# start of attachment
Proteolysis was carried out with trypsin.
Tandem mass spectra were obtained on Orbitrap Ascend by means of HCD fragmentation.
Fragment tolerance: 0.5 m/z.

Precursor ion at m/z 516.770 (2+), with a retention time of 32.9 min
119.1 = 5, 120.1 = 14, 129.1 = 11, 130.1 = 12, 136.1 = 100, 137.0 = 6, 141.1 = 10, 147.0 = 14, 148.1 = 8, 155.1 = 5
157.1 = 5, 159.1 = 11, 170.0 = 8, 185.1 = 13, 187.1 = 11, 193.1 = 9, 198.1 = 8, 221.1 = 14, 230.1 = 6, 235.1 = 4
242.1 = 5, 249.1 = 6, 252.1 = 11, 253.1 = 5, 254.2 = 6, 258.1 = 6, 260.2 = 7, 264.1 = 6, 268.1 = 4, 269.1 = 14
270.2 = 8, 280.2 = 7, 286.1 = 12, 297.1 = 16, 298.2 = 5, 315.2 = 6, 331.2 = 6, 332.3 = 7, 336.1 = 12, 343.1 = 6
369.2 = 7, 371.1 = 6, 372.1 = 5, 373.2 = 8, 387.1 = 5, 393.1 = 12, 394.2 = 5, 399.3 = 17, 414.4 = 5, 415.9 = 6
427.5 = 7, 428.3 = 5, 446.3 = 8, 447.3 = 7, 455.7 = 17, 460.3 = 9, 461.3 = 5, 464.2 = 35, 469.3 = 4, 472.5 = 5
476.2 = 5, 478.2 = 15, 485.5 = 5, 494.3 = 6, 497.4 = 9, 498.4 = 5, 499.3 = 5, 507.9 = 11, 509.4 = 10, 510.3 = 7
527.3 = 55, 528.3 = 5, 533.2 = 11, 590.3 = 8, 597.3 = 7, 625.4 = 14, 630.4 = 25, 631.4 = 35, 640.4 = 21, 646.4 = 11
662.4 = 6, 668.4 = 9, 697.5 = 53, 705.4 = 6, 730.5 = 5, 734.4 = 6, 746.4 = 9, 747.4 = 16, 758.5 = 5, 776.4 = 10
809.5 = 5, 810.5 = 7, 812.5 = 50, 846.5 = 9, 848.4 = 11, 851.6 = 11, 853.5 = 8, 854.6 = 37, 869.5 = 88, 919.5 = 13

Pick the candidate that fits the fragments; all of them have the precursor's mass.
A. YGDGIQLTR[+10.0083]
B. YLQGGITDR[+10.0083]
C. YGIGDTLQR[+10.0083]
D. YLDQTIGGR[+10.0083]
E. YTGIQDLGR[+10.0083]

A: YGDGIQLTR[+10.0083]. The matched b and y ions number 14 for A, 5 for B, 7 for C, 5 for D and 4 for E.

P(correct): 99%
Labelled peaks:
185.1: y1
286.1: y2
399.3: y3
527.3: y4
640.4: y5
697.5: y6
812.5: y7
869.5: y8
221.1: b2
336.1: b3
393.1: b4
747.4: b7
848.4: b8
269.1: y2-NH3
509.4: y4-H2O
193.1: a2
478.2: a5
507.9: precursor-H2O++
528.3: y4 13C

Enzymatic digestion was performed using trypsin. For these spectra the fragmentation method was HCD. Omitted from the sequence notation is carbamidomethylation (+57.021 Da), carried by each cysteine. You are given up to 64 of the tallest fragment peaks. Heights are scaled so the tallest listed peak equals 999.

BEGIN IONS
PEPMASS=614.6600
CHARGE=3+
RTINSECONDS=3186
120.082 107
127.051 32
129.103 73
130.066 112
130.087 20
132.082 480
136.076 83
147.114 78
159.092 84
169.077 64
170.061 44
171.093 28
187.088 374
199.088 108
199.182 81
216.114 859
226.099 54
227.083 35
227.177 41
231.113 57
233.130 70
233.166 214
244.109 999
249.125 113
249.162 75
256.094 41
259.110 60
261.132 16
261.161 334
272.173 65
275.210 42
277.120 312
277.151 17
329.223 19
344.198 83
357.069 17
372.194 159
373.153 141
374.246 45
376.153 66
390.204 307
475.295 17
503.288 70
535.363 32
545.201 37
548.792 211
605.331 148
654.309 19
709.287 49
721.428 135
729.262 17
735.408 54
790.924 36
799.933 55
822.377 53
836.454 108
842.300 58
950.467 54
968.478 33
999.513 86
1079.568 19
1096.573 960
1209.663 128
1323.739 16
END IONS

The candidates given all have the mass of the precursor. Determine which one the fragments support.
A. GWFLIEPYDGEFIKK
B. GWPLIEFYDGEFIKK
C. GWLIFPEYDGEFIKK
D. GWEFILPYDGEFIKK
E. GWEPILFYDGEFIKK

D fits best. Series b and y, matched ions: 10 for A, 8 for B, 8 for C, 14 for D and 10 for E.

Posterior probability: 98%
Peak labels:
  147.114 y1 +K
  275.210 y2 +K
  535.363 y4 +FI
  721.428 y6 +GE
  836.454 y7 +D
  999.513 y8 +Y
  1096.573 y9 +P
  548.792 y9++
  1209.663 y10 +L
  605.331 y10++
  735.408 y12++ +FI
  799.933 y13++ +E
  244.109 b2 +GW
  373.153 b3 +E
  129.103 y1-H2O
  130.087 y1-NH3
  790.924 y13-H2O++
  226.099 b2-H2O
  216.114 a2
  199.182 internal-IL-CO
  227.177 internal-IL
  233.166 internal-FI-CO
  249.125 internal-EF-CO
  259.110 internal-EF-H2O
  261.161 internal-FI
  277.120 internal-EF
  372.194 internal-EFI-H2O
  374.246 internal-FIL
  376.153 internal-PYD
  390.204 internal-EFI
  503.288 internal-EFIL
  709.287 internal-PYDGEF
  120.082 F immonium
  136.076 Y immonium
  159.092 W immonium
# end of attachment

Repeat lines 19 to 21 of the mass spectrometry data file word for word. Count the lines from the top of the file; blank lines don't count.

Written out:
D. YLDQTIGGR[+10.0083]
E. YTGIQDLGR[+10.0083]

A: YGDGIQLTR[+10.0083]. The matched b and y ions number 14 for A, 5 for B, 7 for C, 5 for D and 4 for E.